Rural Funders Urge Philanthropies to Let Communities Lead the Way
Philanthropies that focus on rural communities in Colorado, Oregon and Texas say they work more through organizers and “embedded staff” and less through gatekeeping program officers. “We no longer have program officers; we have community partners,” says one foundation official.
Philanthropists who want to help rural communities thrive need to get out from behind their desks and out into community, according to three executives of foundations that focus on rural projects.
Dr. Ned Calonge, president and CEO of The Colorado Trust; Anne Kubisch, president and CEO of the Ford Family Foundation in Oregon; and Elena Marks, president and CEO of Episcopal Health Foundation in Houston shared their views during a May 21 panel discussion in an event running up to the National Rural Assembly in Durham, North Carolina. During the preconference session (organized by the Office of Rural Philanthropic Analysis at Campbell University and partially supported by the Robert Wood Johnson Foundation) each panelist described his or her approach to investing in rural communities. They concentrated on building relationships and allowing residents to set the pace and the focus of change.
The Colorado Trust was created in 1985 from the sale of a public healthcare corporation to a private company and now serves the entire state of Colorado. It focuses on health and wellness. For years, it operated much as a traditional grantmaker before rethinking its strategy in recent years to adopt a more resident-led approach.
“We use traditional community organizing techniques to bring together resident teams who identify and prioritize challenges to health equity in their community,” said Calonge. “Then we allow them decision making around how and what they spend their money on as they prioritize their issues. [Our strategy] really came out of visiting rural communities and realizing that they know what they have, what their problems are, what their assets are, and what they need to make their things better.”
Likewise, Episcopal Health Foundation, which was created by the Episcopal Diocese of Texas in 2014, engages community organizers to work in communities and, most often, through area coalitions.
“We cover 57 counties in Texas, 11 million people,” Marks explained. “We’ve decided that our best point of entry is at the coalition level as opposed to personally doing the grassroots work. In the rural communities we found it frankly easier than in the urban communities.”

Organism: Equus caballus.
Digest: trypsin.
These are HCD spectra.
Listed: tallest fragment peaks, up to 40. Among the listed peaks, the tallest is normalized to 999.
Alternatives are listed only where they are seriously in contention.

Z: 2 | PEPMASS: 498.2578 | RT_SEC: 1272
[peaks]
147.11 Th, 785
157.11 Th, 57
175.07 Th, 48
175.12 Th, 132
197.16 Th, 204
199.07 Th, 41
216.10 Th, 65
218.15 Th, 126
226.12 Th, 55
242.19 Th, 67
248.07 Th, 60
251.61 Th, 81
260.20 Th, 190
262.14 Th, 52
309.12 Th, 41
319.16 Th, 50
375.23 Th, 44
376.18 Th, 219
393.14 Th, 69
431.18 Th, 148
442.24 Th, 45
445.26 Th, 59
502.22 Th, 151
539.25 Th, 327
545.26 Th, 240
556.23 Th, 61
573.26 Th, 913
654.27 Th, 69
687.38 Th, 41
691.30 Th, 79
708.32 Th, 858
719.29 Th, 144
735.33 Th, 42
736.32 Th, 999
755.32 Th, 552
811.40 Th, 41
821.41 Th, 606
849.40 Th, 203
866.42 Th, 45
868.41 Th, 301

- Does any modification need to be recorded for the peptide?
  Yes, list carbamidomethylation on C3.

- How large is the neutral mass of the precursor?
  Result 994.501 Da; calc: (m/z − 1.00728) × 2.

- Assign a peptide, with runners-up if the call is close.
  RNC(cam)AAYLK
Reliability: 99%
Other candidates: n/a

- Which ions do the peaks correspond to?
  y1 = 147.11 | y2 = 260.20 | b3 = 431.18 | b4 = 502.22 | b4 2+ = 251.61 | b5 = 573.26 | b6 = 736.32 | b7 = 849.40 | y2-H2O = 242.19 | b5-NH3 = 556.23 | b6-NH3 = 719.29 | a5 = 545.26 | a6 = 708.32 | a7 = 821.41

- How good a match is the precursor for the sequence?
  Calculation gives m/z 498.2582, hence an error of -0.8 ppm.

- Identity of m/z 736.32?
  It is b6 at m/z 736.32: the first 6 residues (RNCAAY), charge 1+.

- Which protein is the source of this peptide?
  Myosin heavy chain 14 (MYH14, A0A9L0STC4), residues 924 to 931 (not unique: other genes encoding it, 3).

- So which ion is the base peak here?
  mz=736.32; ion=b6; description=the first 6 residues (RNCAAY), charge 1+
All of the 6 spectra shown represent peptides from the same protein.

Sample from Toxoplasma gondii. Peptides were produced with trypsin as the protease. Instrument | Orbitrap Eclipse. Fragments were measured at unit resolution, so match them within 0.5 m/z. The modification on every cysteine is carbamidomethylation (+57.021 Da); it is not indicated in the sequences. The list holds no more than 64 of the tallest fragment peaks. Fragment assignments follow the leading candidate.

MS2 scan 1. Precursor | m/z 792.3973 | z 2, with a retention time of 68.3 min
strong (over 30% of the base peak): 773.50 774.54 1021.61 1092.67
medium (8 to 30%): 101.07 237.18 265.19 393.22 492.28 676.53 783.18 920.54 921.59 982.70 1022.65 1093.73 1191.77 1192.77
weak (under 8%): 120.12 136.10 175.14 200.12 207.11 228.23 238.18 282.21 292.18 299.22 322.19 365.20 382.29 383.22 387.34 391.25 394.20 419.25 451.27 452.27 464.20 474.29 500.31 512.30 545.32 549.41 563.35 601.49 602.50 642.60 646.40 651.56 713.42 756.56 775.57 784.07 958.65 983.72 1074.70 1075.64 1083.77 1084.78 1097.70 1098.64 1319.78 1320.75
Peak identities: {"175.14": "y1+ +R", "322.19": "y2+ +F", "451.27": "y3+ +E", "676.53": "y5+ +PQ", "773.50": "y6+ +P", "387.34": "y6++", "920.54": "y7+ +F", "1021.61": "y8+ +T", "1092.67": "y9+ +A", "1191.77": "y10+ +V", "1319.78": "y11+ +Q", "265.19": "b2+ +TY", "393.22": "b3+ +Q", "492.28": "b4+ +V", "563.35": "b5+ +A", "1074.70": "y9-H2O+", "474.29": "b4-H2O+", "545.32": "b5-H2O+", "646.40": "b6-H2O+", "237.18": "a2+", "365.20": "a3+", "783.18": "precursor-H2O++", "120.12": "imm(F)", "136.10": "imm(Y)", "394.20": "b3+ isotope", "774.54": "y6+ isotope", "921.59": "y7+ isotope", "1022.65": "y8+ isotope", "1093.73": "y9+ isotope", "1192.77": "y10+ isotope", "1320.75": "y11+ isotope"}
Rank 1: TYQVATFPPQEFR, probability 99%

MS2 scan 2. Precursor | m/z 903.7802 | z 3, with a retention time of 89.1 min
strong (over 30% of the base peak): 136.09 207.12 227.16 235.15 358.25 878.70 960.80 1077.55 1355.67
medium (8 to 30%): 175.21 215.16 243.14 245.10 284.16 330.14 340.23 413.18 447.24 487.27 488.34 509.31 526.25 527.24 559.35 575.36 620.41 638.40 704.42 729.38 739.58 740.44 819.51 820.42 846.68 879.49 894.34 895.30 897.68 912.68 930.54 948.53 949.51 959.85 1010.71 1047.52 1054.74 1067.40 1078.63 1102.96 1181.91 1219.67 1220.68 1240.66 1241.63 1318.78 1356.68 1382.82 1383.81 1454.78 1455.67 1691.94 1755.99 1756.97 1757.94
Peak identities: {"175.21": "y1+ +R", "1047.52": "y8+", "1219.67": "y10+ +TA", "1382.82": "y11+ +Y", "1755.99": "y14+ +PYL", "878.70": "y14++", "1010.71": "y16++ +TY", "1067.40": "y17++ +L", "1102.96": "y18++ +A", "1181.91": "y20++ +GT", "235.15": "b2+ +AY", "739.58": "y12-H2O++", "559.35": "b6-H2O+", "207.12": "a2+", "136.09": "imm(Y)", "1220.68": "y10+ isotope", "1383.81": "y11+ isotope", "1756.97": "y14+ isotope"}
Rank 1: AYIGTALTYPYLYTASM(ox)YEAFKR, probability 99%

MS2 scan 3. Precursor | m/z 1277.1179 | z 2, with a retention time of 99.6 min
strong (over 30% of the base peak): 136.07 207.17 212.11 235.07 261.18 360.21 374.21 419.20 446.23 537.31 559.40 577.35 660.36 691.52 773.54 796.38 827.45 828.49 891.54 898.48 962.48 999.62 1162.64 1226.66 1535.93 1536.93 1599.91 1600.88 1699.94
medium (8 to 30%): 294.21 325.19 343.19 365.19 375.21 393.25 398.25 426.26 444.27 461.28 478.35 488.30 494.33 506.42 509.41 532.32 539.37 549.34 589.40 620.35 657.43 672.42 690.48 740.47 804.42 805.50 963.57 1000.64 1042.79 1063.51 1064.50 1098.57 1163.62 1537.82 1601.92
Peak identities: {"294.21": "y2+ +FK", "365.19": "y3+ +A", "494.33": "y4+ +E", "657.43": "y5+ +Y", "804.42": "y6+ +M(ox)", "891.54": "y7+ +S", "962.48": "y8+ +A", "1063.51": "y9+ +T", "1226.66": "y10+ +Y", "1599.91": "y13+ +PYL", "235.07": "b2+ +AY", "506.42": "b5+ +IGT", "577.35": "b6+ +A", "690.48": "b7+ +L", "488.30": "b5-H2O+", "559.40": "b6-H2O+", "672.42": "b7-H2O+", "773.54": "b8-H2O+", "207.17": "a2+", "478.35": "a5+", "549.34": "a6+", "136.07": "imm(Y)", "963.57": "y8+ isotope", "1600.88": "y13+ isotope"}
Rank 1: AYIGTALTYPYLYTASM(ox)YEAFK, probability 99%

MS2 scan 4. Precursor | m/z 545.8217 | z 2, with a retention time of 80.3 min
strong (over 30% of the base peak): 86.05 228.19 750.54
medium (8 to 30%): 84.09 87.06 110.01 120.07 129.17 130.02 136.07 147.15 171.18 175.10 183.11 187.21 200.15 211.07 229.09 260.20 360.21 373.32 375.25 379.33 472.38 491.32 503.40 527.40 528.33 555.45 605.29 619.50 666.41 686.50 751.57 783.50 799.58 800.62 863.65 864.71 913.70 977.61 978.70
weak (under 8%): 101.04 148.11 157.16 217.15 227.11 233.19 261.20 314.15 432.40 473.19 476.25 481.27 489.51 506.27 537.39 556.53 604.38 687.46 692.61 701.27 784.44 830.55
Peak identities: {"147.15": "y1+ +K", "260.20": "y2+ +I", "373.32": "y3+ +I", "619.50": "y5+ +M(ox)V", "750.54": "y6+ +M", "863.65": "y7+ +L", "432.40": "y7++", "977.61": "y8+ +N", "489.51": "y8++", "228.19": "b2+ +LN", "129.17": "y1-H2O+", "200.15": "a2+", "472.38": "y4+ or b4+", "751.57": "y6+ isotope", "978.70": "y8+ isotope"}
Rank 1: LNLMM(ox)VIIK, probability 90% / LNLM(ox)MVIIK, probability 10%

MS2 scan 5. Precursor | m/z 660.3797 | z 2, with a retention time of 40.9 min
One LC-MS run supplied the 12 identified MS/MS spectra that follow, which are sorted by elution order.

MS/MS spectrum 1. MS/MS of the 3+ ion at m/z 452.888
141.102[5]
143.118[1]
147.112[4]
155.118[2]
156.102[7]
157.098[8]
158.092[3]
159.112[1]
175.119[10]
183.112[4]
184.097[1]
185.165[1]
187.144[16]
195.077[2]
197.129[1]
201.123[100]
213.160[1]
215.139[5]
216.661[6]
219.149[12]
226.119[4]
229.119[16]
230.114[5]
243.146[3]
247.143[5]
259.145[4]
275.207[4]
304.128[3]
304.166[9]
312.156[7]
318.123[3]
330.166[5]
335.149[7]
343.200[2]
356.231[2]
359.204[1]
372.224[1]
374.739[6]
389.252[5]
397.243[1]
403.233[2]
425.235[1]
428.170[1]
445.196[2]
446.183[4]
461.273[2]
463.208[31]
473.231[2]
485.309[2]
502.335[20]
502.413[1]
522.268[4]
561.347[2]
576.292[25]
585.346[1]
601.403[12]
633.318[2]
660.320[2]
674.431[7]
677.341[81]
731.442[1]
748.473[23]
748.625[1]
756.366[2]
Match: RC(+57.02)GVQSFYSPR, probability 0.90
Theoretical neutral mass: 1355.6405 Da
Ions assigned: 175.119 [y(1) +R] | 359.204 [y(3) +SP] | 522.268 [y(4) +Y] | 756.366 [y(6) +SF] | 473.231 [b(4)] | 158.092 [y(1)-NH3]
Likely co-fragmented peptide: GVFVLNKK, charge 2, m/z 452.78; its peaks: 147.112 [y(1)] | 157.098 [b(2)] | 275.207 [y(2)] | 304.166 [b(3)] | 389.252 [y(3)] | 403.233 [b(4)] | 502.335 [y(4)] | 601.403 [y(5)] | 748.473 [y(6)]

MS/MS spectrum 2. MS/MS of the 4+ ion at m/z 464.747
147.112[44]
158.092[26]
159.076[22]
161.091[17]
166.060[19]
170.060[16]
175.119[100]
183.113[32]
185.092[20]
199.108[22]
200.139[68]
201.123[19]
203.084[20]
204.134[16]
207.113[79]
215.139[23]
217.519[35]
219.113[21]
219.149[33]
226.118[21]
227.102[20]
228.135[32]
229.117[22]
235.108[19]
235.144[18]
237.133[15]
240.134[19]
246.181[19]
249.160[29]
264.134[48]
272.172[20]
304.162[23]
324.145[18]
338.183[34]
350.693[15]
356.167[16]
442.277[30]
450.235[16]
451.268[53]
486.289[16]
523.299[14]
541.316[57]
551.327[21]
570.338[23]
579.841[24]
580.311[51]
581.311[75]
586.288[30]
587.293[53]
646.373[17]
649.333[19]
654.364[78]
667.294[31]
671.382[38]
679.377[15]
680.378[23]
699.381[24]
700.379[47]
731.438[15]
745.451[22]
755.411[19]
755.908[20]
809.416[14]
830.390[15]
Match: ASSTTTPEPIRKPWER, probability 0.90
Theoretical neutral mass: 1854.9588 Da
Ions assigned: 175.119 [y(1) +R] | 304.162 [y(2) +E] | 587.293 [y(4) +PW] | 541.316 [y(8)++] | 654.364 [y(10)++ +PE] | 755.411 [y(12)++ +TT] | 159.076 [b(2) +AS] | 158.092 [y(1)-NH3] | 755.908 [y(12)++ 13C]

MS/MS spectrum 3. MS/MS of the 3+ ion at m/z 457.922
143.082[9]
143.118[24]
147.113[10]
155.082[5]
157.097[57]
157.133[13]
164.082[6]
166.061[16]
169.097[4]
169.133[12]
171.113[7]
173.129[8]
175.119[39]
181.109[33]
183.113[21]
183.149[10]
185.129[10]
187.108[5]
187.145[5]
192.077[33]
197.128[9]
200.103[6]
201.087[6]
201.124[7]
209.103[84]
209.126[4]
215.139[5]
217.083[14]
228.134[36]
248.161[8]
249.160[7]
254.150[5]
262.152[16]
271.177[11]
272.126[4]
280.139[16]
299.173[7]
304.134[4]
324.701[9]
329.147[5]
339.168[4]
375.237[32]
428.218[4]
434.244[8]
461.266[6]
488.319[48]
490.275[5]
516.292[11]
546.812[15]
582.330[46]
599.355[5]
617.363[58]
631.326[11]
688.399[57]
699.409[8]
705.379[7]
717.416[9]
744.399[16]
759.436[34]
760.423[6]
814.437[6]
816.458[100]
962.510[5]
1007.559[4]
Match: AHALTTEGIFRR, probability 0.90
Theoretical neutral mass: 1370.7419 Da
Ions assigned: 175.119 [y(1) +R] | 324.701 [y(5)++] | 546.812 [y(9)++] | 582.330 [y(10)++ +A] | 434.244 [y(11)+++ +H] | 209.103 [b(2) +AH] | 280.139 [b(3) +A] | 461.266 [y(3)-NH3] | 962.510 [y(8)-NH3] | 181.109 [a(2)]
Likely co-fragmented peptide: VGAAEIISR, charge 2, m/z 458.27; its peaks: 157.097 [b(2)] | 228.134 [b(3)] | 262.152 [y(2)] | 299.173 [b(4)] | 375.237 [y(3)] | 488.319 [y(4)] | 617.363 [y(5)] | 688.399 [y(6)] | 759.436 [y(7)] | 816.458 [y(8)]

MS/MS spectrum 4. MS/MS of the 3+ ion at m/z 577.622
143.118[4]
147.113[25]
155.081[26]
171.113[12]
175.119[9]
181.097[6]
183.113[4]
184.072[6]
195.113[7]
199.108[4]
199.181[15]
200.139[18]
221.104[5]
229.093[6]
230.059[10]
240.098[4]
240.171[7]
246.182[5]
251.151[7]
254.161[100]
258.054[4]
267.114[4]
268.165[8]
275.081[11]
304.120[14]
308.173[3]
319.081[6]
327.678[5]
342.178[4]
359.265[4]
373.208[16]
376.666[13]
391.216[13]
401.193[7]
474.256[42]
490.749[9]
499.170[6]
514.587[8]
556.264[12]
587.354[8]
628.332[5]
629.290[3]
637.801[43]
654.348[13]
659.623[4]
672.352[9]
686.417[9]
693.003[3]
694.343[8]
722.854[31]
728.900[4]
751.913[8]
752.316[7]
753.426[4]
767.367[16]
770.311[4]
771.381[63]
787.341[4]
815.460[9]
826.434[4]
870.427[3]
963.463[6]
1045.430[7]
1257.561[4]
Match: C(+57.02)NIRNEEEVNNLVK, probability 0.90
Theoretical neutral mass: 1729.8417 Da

In Oregon, the Ford Family Foundation – a 20-year-old statewide funder created from timber fortunes and dedicated exclusively to rural communities – operates the Ford Institute for Community Building, which partnered with an intermediary organization, Rural Development Initiatives, to deliver leadership development classes in rural communities in Oregon and Northern California over a 13-year period.
“Over the course of 12 years we trained over 6,000 people in rural communities,” says Kubisch. “Which really means that in almost any community that you go to we know people. We do a lot of direct relationship building and, as a result, try and keep track of what’s going on in each community and figure out how to be responsive to that.”
Being engaged in rural areas means embedding staff deeply within them, the panelists said.
Instead of traditional program officers who serve as grantmaking gatekeepers, the Ford Family Foundation uses field coordinators who live and work within rural areas and focus on serving as regional community builders. Over the past two years, the number of field coordinators has doubled, from four to eight, with more increases anticipated in the future.
“We have people stationed around Oregon and living and working in their own communities,” said Kubisch.
“We no longer have program officers; we have community partners,” said Calonge. “The skill set for a community partner isn’t a program officer skill set, it’s a community organizing skill set. It’s a requirement that they actually live in the regions they’re serving. To be able to go to a community and say, ‘I’m not from Denver,’ changes the dialog.”
Ultimately, successful rural engagement for funders comes down to shifting the power into the hands of communities, allowing them to define their own destiny and pilot their own course — a notion that resonates across the political spectrum and appeals to both funders (who can trend progressive) and community residents (who may be more conservative).
“You can come at it from a liberal perspective or a conservative perspective but it comes together in this community building umbrella concept of people taking control of their own future,” said Kubisch.
“These three panelists and the foundations they represent are a great example of funders who understand that the work of philanthropy in rural communities is different in many ways from urban philanthropy,” said Allen Smart, director of the Office of Rural Philanthropic Analysis. “They are taking a very placed-based, ground-up approach rather than one of traditional grant cycles and top-down, foundation-driven priorities. We are seeing a growing interest in rural America among many regional and national funders, so the lessons shared by foundations like these are incredibly timely. I’m hopeful that more funders will be inspired to join the work and invest more in rural communities.”
Betsey Russell is a writer and philanthropy consultant who is assisting the Office of Rural Philanthropic Analysis, the event’s organizer.